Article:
"Who's that?" Sandy asked.
"Yum Caax," replied Ryan breezily, pulling out her chair for her. "A god of the hunt."
"He doesn't look very happy." Sandy sat down. "Thanks."
"Hunting requires focus, I imagine." Ryan took his seat and then appraised his companion across the candle-lit table. Her long chestnut chair was down, pushed casually behind her shoulders; she wore a yellow dress, chaste but fitted. "You look ravishing, Sandy. Will anyone else be joining us?"
"Um, no," she smiled hesitantly, touching her glasses. "Just me. Disappointed?"
They dawdled over their menus, Ryan staring fixedly at the pages while Sandy glanced up and down, anxious to seize the next cue for how to proceed. The names of the dishes failed to mean anything to her. Her gaze flicked across the beach, hanging on a couple walking hand in hand, their pants rolled up out of reach of the sussurussing surf.
She turned back to see Ryan watching her. "It's beautiful, isn't it?" he said.
"There's nothing like a tropical sunset."
"That's so true," she agreed readily. The sun had sunk behind a bank of thick, sagging cumulus clouds, illuminating them from within with a ruddy, golden glow. "This is the first time I've ever been to Mexico."
"Oh yes. I won this trip -- or earned it, I suppose. It's a reward for performance from the office; also, their not-so-subtle way of forcing me to take a vacation. And I'm glad they did." He looked at Sandy warmly. "What about you, Sandy? What brings you to Quintana Roo?"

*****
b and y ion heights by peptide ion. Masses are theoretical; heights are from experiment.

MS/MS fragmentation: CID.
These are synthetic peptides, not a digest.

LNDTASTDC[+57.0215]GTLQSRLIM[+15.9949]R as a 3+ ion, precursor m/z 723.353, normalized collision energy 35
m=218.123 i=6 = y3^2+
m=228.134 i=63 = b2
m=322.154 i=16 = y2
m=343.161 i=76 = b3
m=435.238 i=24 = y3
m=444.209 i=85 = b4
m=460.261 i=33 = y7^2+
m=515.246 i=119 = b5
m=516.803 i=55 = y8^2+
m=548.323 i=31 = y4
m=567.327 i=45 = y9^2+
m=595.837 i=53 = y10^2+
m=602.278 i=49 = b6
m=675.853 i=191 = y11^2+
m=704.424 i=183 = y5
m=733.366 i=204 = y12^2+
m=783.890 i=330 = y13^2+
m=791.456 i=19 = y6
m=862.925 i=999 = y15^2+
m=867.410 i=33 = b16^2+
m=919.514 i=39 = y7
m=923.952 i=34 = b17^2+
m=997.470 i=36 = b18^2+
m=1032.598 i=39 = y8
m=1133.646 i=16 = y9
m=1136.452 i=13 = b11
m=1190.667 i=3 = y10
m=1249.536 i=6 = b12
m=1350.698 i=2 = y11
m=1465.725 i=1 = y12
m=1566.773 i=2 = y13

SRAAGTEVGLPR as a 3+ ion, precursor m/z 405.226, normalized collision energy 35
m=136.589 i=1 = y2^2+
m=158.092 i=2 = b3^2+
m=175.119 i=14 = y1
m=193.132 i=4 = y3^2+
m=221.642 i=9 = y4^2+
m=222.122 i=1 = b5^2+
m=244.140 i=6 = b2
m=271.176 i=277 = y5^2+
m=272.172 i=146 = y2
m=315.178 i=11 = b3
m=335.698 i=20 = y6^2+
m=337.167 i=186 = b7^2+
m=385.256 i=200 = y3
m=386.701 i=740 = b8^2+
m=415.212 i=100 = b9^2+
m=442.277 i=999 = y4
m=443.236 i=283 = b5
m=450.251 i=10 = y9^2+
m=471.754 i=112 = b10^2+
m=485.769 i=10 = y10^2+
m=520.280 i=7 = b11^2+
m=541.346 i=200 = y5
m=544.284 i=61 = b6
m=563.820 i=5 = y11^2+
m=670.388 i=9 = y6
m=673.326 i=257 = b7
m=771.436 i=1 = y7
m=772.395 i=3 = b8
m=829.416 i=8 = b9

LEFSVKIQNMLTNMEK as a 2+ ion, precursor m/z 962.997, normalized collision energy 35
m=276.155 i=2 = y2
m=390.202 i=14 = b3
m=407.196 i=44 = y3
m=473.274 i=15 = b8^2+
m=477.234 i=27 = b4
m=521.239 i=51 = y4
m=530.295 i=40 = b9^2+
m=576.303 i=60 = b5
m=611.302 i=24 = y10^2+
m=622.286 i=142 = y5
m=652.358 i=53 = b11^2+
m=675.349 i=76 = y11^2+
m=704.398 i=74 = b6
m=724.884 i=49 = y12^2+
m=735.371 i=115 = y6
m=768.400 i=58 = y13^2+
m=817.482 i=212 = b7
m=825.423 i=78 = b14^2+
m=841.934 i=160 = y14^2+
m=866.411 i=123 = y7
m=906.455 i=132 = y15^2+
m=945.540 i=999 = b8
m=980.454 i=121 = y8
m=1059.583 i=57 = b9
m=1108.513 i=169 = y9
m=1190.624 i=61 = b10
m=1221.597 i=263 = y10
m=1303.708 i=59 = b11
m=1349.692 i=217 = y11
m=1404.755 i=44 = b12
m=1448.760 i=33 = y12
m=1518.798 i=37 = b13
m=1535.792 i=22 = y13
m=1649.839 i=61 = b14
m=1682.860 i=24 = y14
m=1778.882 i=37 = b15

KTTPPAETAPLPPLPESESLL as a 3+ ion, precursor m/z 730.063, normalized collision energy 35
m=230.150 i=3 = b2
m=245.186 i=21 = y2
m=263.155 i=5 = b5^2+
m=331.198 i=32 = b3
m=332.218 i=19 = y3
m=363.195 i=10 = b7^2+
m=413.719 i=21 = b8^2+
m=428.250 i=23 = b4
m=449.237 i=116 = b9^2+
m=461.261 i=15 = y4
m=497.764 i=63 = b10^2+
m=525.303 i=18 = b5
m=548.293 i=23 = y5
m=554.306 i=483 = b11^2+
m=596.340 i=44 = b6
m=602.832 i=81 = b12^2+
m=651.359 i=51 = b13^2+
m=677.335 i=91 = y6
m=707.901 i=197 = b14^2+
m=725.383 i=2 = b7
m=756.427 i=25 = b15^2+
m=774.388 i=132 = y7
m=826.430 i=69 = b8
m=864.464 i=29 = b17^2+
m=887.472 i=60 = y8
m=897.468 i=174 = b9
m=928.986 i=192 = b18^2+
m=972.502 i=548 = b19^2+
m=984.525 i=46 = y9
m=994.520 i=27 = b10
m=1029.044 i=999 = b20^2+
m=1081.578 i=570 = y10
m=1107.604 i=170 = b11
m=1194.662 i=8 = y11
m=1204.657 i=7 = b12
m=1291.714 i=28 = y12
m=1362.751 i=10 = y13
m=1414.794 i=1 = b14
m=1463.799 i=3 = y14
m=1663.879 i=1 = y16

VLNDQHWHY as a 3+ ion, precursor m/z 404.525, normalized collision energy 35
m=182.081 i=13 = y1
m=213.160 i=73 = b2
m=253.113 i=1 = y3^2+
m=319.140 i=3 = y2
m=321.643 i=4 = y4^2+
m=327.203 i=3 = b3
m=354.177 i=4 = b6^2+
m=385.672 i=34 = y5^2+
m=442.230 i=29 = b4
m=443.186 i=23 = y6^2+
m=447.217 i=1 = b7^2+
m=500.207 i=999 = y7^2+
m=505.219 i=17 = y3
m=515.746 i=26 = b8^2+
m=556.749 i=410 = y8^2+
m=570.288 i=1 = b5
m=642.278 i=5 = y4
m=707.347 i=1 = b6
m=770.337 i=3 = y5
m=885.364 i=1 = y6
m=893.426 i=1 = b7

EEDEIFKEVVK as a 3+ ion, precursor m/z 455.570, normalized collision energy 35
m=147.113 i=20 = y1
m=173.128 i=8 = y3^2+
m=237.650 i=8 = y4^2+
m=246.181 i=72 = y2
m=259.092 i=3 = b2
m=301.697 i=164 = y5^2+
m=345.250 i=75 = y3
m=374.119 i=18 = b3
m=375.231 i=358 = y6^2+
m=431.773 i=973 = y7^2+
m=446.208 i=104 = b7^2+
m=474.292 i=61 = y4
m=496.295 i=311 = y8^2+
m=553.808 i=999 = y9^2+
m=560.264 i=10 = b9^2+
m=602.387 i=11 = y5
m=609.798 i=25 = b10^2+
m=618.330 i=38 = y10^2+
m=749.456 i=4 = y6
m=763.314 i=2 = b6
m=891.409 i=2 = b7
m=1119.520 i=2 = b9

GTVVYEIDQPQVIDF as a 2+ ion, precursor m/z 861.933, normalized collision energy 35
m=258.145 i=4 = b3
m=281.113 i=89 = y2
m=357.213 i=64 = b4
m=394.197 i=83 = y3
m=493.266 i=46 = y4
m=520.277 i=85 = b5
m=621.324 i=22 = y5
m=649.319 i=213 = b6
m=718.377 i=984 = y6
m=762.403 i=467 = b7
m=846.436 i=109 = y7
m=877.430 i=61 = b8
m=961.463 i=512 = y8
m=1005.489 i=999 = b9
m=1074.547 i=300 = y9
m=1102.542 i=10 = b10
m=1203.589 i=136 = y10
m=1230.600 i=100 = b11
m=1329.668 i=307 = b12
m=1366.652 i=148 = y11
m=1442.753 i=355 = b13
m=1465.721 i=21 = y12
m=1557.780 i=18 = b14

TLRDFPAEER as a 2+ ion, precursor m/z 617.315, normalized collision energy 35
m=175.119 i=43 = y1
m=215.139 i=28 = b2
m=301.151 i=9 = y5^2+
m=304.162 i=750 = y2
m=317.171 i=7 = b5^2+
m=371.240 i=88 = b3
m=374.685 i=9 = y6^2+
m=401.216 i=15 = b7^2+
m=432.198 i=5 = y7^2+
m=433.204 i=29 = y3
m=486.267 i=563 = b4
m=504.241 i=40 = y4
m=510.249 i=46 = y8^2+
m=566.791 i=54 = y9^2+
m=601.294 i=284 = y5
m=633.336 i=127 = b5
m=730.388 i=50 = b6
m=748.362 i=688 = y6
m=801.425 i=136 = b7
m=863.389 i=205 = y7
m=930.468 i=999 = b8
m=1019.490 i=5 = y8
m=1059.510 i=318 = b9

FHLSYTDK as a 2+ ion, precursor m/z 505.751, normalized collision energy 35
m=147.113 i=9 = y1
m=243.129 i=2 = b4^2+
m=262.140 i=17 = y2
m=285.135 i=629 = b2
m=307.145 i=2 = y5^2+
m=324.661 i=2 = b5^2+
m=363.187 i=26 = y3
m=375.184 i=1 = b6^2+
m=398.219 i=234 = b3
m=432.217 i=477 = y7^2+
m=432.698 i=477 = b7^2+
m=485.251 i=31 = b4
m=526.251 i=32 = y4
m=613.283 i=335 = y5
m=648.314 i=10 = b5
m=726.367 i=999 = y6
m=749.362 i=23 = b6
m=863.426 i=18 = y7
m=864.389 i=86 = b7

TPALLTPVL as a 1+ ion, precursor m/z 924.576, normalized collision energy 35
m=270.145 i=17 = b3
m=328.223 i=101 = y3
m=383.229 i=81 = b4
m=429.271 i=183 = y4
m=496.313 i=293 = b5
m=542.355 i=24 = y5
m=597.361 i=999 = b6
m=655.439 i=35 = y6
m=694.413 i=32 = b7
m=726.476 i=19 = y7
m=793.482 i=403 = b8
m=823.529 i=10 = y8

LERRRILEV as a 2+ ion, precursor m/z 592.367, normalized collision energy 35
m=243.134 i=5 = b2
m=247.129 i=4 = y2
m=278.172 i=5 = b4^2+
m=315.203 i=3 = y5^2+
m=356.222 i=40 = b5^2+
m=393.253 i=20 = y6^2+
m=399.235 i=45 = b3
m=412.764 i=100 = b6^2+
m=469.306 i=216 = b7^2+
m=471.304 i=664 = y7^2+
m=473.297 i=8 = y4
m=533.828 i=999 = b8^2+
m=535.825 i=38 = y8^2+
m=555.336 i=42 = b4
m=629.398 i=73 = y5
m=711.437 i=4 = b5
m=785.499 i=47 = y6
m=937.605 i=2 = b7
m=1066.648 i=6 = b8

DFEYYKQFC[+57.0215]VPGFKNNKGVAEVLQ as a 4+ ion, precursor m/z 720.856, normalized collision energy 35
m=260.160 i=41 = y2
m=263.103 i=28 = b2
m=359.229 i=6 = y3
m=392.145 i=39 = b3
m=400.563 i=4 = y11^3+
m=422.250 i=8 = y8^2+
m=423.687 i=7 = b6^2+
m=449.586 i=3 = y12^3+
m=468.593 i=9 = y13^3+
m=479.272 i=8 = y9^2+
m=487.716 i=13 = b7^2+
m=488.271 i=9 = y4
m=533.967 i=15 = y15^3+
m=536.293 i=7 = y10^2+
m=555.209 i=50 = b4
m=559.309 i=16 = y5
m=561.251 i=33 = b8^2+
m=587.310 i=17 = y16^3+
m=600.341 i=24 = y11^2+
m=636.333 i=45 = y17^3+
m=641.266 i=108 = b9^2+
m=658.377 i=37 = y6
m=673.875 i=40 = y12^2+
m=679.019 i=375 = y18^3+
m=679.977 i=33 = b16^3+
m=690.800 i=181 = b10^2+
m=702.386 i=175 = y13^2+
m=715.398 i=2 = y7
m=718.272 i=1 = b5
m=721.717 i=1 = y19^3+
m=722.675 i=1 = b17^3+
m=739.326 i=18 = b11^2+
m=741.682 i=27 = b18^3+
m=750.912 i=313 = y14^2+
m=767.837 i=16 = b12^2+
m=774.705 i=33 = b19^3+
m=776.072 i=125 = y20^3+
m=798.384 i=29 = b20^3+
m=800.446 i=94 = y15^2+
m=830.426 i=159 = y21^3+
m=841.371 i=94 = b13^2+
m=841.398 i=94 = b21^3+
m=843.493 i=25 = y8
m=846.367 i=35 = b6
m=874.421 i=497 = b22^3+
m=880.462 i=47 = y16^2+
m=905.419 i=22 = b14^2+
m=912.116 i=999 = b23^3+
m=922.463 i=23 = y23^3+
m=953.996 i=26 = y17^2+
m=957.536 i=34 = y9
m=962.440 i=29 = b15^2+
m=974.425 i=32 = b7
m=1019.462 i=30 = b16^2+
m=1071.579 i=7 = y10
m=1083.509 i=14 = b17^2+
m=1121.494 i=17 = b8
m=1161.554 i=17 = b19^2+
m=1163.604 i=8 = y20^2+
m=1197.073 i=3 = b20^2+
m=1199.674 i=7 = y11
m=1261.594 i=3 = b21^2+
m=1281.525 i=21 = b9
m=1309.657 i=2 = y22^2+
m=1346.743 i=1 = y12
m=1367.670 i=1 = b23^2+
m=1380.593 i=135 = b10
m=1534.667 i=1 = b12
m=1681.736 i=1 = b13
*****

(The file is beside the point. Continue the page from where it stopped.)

Sandy covered the birthmark on her right cheek as she looked down. "Oh, my family just thought I could use a rest. You know: things get crazy sometimes."
"You have a stressful job?"
"Not really. I'm just a teller. A bank teller, I mean. But I've been on a leave of absence, um, looking after my husband. He was very ill."
"But you've come alone? He's not well enough to travel?"
"He passed away, actually."
"Oh sweet Jesus, I'm so sorry," said Ryan, reaching across the table and touching her hand. "I didn't mean to open a painful subject. Forgive me, Sandy."
"Nevermind. I'm sorry."
"Never be sorry," he said lightly. "Girls who are both kind and pretty have no cause. Do you mind if I select a wine for us?"
"I'm not pretty. Um. Go ahead, about the wine. Um, thanks."
Ryan chose a Chilean Merlot which arrived promptly. He swirled a dollop in the bottom of his glass, sniffed it. "Very nice," he told the waiter, giving the nod to fill the lady's glass and then his own.
Sandy played with the stem of her glass, watching ruby reflections from the wine slide on the tablecloth. "So...what kind of work do you do?"